The basic most question, in my opinion, is how should I live. That I am born is beyond any doubt. So, even if it was possible to know why? it would not be of much use. Buddha had a list of 11 questions which he refused to answer because he termed those as unnecessary questions. Some of the questions were - Is there a God? Is there reincarnation? Is there a heaven or a hell? Is there a soul within a living being? etc. etc. These questions are really false questions because no matter what the answer it does not change anything in your life. If Buddha or Jesus said, "There is a God", would it make any difference in the way I am living? No. So, the only relevant and real question is, "How to live"? or "What I need to do to live better?". Rest is all b...s....

Buddha's list of 11 questions he would not answer preclude most of the ones that I think are important. As I understand it, what you believe about those questions makes a huge difference to how you will live your life. If he really said that the answers to those questions make no difference, I must disagree with him 100%.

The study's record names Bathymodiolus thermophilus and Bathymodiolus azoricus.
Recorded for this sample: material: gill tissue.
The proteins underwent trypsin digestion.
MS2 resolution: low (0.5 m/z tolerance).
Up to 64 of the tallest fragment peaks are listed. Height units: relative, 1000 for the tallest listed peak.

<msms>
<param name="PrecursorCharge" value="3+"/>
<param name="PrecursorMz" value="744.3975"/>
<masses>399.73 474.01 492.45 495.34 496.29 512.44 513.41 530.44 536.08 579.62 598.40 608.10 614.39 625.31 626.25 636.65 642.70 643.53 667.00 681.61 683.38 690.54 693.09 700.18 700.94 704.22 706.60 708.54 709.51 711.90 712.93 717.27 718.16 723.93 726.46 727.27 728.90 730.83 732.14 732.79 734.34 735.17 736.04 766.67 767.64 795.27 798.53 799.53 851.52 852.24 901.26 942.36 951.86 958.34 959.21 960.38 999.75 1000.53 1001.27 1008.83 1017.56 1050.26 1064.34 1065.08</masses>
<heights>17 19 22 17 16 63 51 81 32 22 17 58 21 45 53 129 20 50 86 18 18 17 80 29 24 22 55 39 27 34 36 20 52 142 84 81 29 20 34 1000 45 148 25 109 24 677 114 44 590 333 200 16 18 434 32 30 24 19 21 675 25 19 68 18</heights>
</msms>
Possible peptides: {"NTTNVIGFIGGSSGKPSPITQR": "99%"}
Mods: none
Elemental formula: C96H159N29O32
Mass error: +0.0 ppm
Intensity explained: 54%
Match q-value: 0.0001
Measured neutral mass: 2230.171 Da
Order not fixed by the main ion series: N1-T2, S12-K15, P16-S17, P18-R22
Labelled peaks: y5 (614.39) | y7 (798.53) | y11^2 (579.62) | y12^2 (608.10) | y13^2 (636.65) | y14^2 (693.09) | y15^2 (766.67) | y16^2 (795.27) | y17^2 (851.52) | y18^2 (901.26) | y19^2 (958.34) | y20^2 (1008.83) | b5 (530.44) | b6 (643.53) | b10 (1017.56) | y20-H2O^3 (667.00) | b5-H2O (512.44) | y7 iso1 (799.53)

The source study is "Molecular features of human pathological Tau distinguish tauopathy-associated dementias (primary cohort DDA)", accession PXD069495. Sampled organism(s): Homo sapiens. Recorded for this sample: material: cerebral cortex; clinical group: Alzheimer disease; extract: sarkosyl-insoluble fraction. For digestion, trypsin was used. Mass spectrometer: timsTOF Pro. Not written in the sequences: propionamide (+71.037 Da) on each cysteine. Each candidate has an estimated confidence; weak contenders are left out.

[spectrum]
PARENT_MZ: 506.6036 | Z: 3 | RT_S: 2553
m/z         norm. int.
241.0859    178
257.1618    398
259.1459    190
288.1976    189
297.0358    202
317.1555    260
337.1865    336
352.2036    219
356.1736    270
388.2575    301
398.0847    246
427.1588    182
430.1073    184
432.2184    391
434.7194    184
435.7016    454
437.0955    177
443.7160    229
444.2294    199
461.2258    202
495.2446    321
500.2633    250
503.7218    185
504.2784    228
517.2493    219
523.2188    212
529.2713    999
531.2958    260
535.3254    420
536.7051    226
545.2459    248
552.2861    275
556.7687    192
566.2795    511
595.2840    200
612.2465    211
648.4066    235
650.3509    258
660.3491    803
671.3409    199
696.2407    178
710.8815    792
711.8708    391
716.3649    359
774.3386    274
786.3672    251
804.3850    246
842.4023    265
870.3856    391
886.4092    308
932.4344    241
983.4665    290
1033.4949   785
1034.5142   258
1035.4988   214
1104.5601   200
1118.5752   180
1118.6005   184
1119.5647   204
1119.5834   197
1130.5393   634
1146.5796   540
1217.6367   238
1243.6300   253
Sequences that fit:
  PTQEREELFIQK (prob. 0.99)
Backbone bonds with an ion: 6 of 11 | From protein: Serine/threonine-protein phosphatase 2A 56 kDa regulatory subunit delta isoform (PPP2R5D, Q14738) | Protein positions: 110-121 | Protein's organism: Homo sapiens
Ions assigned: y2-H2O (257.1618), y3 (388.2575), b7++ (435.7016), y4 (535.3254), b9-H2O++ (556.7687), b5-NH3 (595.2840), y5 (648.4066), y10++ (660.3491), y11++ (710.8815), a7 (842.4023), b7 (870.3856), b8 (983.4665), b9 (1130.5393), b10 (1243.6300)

Just yesterday I was reading an article about a theologian from Paraguay who has written his thesis on the subject of why Paraguay suffers from "fatalism", the belief that nothing I do will make any difference so why should I bother? His research traces the roots of Paraguayan fatalism to two origins: the influence of Islam on Catholicism in Spain, which the Spanish then brought to South America, and the interaction of that philosophy with a similar fatalism inherent in the native Paraguayan culture. You can see the results in the fact that the tiny Protestant community in Paraguay has an income 10 times higher than the national average (not that any of them are rich!) and produces most of the food. My wife, who has family there, took a car tour of some of the interesting sight like Itaipu and Iguasu, and her driver said as they drove through a protestant village that was obviously better off than most other villages they had driven through, "these are the Mennonites - they live well because they work hard. But most of us don't like to work hard."

What you believe DOES make a difference. It is very noticeable that the rise of democracy and industrial development in Europe began in the countries that adopted the protestant religion after the Reformation, because their belief was that you are responsible for your own "fate" through the decisions you take. In other words, your actions do influence your own future and that of your community and the world.